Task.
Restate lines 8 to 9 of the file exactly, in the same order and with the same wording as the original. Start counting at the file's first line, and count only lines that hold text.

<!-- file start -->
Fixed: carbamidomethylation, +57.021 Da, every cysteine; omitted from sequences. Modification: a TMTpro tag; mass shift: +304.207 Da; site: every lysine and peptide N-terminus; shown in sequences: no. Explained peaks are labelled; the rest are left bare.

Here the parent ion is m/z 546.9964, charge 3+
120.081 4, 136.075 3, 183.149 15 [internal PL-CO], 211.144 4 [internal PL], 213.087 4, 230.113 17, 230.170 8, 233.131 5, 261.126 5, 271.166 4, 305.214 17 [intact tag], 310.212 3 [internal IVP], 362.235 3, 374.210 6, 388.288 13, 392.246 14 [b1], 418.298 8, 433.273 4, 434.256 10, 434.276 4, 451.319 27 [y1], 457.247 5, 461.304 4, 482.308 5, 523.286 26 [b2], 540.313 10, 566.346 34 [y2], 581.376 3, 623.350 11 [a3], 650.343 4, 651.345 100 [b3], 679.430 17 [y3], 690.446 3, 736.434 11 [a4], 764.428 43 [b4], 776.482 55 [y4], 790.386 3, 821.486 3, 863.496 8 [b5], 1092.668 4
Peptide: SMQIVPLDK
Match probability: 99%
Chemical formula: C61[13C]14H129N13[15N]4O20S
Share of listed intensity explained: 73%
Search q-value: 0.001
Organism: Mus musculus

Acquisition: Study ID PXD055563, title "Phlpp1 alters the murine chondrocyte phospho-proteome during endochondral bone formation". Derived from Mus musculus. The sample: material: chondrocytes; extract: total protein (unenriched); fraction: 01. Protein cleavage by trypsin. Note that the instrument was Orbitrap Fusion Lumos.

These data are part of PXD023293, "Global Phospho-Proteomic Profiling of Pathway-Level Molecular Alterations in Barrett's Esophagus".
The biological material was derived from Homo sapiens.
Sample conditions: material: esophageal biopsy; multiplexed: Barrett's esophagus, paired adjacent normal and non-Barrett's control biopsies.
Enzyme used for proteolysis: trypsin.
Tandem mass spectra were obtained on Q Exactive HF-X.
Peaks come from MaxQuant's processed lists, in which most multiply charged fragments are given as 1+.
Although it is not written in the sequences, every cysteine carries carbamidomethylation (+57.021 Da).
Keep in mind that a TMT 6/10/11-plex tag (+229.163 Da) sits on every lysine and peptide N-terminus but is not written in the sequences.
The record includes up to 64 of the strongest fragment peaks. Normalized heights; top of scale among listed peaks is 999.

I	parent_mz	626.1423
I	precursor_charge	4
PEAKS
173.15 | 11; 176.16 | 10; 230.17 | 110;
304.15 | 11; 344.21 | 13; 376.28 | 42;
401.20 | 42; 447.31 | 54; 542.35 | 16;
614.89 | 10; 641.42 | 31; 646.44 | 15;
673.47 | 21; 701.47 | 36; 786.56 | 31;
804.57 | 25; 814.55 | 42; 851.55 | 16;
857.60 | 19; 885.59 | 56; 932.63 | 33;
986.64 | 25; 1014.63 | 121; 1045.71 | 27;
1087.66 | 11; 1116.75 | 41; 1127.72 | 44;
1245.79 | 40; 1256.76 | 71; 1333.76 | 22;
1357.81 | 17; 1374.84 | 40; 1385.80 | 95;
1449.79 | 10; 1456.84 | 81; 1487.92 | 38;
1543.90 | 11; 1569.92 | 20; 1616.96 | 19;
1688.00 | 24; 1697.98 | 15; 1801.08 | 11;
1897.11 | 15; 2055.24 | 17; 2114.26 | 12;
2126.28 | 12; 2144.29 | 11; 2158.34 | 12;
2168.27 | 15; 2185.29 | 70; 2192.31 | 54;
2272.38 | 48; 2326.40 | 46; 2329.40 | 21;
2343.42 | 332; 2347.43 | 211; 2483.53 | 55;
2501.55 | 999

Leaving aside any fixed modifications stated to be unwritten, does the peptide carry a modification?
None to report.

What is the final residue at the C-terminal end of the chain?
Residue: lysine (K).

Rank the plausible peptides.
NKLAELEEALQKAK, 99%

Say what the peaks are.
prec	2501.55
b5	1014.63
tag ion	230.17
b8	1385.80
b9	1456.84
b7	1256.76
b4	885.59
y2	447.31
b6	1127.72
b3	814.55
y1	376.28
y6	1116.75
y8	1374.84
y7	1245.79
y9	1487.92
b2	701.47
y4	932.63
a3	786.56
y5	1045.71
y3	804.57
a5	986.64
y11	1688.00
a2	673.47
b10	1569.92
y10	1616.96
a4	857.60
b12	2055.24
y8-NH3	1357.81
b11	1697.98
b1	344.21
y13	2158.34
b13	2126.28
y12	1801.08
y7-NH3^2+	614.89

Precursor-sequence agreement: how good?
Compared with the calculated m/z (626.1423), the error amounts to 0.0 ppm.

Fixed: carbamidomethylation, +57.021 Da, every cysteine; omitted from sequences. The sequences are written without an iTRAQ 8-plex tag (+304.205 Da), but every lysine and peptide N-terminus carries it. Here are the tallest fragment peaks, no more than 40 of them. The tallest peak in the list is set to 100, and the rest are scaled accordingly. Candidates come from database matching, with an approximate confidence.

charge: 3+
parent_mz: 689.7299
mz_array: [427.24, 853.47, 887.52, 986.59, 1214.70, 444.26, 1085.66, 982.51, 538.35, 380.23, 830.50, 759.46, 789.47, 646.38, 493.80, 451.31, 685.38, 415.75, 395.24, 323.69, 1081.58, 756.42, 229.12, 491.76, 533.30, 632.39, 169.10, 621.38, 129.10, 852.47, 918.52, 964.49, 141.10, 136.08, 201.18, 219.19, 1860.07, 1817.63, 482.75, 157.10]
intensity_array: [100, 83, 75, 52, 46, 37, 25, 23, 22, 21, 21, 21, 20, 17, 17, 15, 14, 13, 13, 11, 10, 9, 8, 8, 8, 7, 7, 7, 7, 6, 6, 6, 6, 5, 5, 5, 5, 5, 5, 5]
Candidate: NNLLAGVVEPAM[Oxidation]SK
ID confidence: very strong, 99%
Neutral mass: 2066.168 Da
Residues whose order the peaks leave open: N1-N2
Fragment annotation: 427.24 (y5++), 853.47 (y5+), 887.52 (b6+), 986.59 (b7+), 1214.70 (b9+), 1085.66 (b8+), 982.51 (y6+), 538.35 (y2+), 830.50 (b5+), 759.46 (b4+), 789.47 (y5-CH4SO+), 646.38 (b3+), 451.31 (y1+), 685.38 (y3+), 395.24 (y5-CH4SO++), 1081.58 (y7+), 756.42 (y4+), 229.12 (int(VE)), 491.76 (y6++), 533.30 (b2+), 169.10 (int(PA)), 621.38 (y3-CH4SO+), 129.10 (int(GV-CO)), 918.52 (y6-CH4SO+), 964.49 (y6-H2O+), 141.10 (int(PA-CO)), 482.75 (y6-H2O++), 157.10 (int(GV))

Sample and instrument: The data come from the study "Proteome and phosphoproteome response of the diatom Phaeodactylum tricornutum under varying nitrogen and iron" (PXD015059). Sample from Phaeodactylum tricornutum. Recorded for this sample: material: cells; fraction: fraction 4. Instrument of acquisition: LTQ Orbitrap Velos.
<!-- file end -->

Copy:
Search q-value: 0.001
Organism: Mus musculus